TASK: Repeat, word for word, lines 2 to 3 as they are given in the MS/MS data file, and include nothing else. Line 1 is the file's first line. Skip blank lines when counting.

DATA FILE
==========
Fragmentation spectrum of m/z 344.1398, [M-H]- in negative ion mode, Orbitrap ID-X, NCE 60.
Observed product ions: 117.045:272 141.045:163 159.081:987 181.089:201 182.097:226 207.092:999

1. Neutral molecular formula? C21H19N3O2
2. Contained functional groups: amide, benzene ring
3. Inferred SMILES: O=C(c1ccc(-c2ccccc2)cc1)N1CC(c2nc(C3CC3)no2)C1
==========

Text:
Observed product ions: 117.045:272 141.045:163 159.081:987 181.089:201 182.097:226 207.092:999

1. Neutral molecular formula? C21H19N3O2